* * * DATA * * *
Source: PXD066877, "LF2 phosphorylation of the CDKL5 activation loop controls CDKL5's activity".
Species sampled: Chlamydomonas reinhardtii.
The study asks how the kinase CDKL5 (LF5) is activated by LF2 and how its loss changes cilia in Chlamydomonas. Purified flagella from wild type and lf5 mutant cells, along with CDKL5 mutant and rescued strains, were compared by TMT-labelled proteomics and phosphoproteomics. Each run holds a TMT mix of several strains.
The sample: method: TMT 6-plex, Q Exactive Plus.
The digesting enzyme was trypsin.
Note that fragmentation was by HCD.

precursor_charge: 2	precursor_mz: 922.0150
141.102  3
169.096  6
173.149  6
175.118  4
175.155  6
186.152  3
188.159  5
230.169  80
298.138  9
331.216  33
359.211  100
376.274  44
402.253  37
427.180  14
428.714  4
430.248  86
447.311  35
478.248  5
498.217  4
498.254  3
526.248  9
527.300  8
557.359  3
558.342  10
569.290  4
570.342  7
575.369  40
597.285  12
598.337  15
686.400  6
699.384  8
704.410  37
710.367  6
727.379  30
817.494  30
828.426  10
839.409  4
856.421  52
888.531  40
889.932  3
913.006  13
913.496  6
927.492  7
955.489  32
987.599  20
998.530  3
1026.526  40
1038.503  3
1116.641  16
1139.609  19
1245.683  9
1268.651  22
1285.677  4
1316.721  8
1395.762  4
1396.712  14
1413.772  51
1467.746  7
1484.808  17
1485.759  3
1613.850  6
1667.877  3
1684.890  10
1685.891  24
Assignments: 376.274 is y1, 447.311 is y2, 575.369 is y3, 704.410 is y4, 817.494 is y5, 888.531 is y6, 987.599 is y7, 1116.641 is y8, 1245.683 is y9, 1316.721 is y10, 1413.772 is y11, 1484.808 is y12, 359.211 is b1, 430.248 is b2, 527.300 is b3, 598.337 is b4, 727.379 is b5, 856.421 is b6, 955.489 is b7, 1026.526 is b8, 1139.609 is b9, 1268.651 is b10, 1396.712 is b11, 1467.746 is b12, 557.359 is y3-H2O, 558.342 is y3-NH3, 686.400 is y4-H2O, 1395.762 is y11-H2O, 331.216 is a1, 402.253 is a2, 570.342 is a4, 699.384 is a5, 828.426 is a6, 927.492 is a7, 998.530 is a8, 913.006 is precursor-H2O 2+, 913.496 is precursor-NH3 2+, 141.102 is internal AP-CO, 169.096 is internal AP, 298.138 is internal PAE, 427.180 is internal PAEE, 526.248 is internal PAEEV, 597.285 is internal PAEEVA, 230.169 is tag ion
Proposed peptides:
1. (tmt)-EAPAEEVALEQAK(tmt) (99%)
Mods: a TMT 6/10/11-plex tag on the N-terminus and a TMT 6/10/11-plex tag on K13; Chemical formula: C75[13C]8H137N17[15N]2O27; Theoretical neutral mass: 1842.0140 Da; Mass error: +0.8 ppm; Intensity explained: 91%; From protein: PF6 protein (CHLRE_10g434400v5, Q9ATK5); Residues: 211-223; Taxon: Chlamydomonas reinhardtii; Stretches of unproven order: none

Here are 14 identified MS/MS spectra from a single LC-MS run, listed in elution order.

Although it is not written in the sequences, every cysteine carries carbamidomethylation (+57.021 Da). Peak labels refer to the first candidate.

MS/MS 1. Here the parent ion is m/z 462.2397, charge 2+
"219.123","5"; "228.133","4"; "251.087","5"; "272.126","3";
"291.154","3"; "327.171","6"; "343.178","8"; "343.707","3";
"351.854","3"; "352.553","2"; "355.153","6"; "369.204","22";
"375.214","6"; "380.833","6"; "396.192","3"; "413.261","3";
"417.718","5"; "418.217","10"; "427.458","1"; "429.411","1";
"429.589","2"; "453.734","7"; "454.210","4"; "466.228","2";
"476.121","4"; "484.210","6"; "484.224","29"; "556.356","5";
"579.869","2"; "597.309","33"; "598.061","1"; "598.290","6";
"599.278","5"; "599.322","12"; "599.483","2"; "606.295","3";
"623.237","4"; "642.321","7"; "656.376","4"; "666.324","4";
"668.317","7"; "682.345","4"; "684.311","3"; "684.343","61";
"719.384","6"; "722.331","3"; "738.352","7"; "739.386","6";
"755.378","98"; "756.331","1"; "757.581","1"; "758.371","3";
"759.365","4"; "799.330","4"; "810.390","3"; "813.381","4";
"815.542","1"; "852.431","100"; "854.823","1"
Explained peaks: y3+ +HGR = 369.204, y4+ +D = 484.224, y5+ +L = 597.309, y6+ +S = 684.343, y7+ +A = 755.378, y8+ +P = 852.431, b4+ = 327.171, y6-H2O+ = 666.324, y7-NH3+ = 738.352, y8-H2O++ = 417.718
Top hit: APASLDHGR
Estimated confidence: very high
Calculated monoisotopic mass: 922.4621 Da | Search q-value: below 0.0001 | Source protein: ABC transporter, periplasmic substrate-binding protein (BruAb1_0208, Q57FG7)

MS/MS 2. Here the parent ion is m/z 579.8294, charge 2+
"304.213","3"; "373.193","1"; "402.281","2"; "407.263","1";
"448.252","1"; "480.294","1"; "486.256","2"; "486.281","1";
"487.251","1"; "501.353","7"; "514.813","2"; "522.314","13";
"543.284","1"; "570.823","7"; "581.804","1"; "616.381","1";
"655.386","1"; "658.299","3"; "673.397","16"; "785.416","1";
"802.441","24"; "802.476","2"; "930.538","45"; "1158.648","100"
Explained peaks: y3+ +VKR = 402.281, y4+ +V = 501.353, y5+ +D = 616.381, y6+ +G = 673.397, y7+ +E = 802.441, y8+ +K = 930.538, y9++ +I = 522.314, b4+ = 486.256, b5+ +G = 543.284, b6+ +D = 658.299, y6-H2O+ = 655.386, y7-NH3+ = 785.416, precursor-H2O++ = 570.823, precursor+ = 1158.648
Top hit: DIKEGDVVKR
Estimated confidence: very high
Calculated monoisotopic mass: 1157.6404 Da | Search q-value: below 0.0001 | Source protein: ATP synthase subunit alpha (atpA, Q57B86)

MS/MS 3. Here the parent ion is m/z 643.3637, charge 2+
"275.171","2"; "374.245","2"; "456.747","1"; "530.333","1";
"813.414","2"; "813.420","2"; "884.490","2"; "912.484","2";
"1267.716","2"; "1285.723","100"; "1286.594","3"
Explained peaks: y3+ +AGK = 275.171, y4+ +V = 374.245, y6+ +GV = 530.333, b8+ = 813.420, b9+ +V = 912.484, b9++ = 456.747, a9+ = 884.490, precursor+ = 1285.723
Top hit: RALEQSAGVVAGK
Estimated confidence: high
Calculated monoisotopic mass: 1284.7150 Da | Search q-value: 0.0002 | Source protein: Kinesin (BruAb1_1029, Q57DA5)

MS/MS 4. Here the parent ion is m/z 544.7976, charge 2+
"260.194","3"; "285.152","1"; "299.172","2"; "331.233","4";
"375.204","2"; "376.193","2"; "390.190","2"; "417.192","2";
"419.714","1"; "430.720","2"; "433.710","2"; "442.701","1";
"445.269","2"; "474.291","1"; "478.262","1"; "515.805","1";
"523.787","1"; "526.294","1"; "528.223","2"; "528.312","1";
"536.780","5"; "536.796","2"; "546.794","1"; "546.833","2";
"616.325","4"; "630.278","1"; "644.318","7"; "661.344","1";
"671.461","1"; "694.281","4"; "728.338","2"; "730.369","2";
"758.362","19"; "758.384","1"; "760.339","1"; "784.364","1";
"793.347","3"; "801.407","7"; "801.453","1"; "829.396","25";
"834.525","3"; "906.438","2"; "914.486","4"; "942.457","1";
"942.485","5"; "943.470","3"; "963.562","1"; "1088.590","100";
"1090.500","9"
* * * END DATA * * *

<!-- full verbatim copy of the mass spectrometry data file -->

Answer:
Source: PXD066877, "LF2 phosphorylation of the CDKL5 activation loop controls CDKL5's activity".
Species sampled: Chlamydomonas reinhardtii.
The study asks how the kinase CDKL5 (LF5) is activated by LF2 and how its loss changes cilia in Chlamydomonas. Purified flagella from wild type and lf5 mutant cells, along with CDKL5 mutant and rescued strains, were compared by TMT-labelled proteomics and phosphoproteomics. Each run holds a TMT mix of several strains.
The sample: method: TMT 6-plex, Q Exactive Plus.
The digesting enzyme was trypsin.
Note that fragmentation was by HCD.

precursor_charge: 2	precursor_mz: 922.0150
141.102  3
169.096  6
173.149  6
175.118  4
175.155  6
186.152  3
188.159  5
230.169  80
298.138  9
331.216  33
359.211  100
376.274  44
402.253  37
427.180  14
428.714  4
430.248  86
447.311  35
478.248  5
498.217  4
498.254  3
526.248  9
527.300  8
557.359  3
558.342  10
569.290  4
570.342  7
575.369  40
597.285  12
598.337  15
686.400  6
699.384  8
704.410  37
710.367  6
727.379  30
817.494  30
828.426  10
839.409  4
856.421  52
888.531  40
889.932  3
913.006  13
913.496  6
927.492  7
955.489  32
987.599  20
998.530  3
1026.526  40
1038.503  3
1116.641  16
1139.609  19
1245.683  9
1268.651  22
1285.677  4
1316.721  8
1395.762  4
1396.712  14
1413.772  51
1467.746  7
1484.808  17
1485.759  3
1613.850  6
1667.877  3
1684.890  10
1685.891  24
Assignments: 376.274 is y1, 447.311 is y2, 575.369 is y3, 704.410 is y4, 817.494 is y5, 888.531 is y6, 987.599 is y7, 1116.641 is y8, 1245.683 is y9, 1316.721 is y10, 1413.772 is y11, 1484.808 is y12, 359.211 is b1, 430.248 is b2, 527.300 is b3, 598.337 is b4, 727.379 is b5, 856.421 is b6, 955.489 is b7, 1026.526 is b8, 1139.609 is b9, 1268.651 is b10, 1396.712 is b11, 1467.746 is b12, 557.359 is y3-H2O, 558.342 is y3-NH3, 686.400 is y4-H2O, 1395.762 is y11-H2O, 331.216 is a1, 402.253 is a2, 570.342 is a4, 699.384 is a5, 828.426 is a6, 927.492 is a7, 998.530 is a8, 913.006 is precursor-H2O 2+, 913.496 is precursor-NH3 2+, 141.102 is internal AP-CO, 169.096 is internal AP, 298.138 is internal PAE, 427.180 is internal PAEE, 526.248 is internal PAEEV, 597.285 is internal PAEEVA, 230.169 is tag ion
Proposed peptides:
1. (tmt)-EAPAEEVALEQAK(tmt) (99%)
Mods: a TMT 6/10/11-plex tag on the N-terminus and a TMT 6/10/11-plex tag on K13; Chemical formula: C75[13C]8H137N17[15N]2O27; Theoretical neutral mass: 1842.0140 Da; Mass error: +0.8 ppm; Intensity explained: 91%; From protein: PF6 protein (CHLRE_10g434400v5, Q9ATK5); Residues: 211-223; Taxon: Chlamydomonas reinhardtii; Stretches of unproven order: none

Here are 14 identified MS/MS spectra from a single LC-MS run, listed in elution order.

Although it is not written in the sequences, every cysteine carries carbamidomethylation (+57.021 Da). Peak labels refer to the first candidate.

MS/MS 1. Here the parent ion is m/z 462.2397, charge 2+
"219.123","5"; "228.133","4"; "251.087","5"; "272.126","3";
"291.154","3"; "327.171","6"; "343.178","8"; "343.707","3";
"351.854","3"; "352.553","2"; "355.153","6"; "369.204","22";
"375.214","6"; "380.833","6"; "396.192","3"; "413.261","3";
"417.718","5"; "418.217","10"; "427.458","1"; "429.411","1";
"429.589","2"; "453.734","7"; "454.210","4"; "466.228","2";
"476.121","4"; "484.210","6"; "484.224","29"; "556.356","5";
"579.869","2"; "597.309","33"; "598.061","1"; "598.290","6";
"599.278","5"; "599.322","12"; "599.483","2"; "606.295","3";
"623.237","4"; "642.321","7"; "656.376","4"; "666.324","4";
"668.317","7"; "682.345","4"; "684.311","3"; "684.343","61";
"719.384","6"; "722.331","3"; "738.352","7"; "739.386","6";
"755.378","98"; "756.331","1"; "757.581","1"; "758.371","3";
"759.365","4"; "799.330","4"; "810.390","3"; "813.381","4";
"815.542","1"; "852.431","100"; "854.823","1"
Explained peaks: y3+ +HGR = 369.204, y4+ +D = 484.224, y5+ +L = 597.309, y6+ +S = 684.343, y7+ +A = 755.378, y8+ +P = 852.431, b4+ = 327.171, y6-H2O+ = 666.324, y7-NH3+ = 738.352, y8-H2O++ = 417.718
Top hit: APASLDHGR
Estimated confidence: very high
Calculated monoisotopic mass: 922.4621 Da | Search q-value: below 0.0001 | Source protein: ABC transporter, periplasmic substrate-binding protein (BruAb1_0208, Q57FG7)

MS/MS 2. Here the parent ion is m/z 579.8294, charge 2+
"304.213","3"; "373.193","1"; "402.281","2"; "407.263","1";
"448.252","1"; "480.294","1"; "486.256","2"; "486.281","1";
"487.251","1"; "501.353","7"; "514.813","2"; "522.314","13";
"543.284","1"; "570.823","7"; "581.804","1"; "616.381","1";
"655.386","1"; "658.299","3"; "673.397","16"; "785.416","1";
"802.441","24"; "802.476","2"; "930.538","45"; "1158.648","100"
Explained peaks: y3+ +VKR = 402.281, y4+ +V = 501.353, y5+ +D = 616.381, y6+ +G = 673.397, y7+ +E = 802.441, y8+ +K = 930.538, y9++ +I = 522.314, b4+ = 486.256, b5+ +G = 543.284, b6+ +D = 658.299, y6-H2O+ = 655.386, y7-NH3+ = 785.416, precursor-H2O++ = 570.823, precursor+ = 1158.648
Top hit: DIKEGDVVKR
Estimated confidence: very high
Calculated monoisotopic mass: 1157.6404 Da | Search q-value: below 0.0001 | Source protein: ATP synthase subunit alpha (atpA, Q57B86)

MS/MS 3. Here the parent ion is m/z 643.3637, charge 2+
"275.171","2"; "374.245","2"; "456.747","1"; "530.333","1";
"813.414","2"; "813.420","2"; "884.490","2"; "912.484","2";
"1267.716","2"; "1285.723","100"; "1286.594","3"
Explained peaks: y3+ +AGK = 275.171, y4+ +V = 374.245, y6+ +GV = 530.333, b8+ = 813.420, b9+ +V = 912.484, b9++ = 456.747, a9+ = 884.490, precursor+ = 1285.723
Top hit: RALEQSAGVVAGK
Estimated confidence: high
Calculated monoisotopic mass: 1284.7150 Da | Search q-value: 0.0002 | Source protein: Kinesin (BruAb1_1029, Q57DA5)

MS/MS 4. Here the parent ion is m/z 544.7976, charge 2+
"260.194","3"; "285.152","1"; "299.172","2"; "331.233","4";
"375.204","2"; "376.193","2"; "390.190","2"; "417.192","2";
"419.714","1"; "430.720","2"; "433.710","2"; "442.701","1";
"445.269","2"; "474.291","1"; "478.262","1"; "515.805","1";
"523.787","1"; "526.294","1"; "528.223","2"; "528.312","1";
"536.780","5"; "536.796","2"; "546.794","1"; "546.833","2";
"616.325","4"; "630.278","1"; "644.318","7"; "661.344","1";
"671.461","1"; "694.281","4"; "728.338","2"; "730.369","2";
"758.362","19"; "758.384","1"; "760.339","1"; "784.364","1";
"793.347","3"; "801.407","7"; "801.453","1"; "829.396","25";
"834.525","3"; "906.438","2"; "914.486","4"; "942.457","1";
"942.485","5"; "943.470","3"; "963.562","1"; "1088.590","100";
"1090.500","9"